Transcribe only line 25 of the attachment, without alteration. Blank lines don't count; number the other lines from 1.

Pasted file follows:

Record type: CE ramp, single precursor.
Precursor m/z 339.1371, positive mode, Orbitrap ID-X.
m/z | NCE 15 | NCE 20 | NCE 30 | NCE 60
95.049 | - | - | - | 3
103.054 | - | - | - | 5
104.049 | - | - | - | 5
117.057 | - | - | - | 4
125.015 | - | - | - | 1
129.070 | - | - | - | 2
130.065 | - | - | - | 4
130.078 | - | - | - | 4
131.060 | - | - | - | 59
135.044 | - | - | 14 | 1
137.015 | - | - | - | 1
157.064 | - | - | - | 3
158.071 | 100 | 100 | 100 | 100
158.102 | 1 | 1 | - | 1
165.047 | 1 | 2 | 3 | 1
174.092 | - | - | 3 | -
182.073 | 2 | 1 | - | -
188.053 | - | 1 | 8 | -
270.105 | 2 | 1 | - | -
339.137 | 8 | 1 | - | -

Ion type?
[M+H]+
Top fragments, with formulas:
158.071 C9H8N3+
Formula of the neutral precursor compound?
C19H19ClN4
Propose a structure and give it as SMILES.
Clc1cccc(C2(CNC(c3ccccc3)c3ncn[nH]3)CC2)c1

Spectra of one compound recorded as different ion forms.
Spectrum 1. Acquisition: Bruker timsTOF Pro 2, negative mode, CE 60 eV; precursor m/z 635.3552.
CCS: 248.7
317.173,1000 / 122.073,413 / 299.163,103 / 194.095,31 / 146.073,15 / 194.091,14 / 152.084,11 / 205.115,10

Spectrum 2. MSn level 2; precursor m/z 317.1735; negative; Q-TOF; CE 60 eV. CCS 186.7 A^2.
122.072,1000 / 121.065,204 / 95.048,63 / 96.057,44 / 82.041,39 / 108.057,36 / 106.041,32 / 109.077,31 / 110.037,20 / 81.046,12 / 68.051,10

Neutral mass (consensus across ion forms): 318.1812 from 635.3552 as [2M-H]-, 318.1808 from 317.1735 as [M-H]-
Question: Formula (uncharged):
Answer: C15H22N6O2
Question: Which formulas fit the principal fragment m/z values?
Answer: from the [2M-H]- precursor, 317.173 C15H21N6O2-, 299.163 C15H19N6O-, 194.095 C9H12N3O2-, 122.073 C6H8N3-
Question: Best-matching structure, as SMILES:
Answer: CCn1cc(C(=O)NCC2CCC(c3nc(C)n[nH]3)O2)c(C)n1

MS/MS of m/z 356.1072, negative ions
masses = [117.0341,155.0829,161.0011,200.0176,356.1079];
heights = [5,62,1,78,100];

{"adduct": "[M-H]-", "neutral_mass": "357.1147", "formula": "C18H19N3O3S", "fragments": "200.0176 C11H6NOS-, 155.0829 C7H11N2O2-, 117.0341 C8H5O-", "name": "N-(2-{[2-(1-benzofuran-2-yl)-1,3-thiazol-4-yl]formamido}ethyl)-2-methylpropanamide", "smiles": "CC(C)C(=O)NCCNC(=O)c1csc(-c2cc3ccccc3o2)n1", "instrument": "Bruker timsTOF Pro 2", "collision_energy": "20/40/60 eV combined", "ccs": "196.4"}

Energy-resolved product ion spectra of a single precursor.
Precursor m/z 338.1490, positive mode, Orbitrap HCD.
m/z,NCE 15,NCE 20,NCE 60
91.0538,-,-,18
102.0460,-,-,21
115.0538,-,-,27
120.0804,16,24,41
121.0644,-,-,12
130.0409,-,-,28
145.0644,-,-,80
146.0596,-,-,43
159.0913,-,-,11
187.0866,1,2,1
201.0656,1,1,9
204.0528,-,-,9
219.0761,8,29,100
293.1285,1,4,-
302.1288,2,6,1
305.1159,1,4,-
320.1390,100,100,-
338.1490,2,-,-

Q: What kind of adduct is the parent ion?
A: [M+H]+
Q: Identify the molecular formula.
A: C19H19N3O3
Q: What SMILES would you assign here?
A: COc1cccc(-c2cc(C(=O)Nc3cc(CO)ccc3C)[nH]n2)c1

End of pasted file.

[M+H]+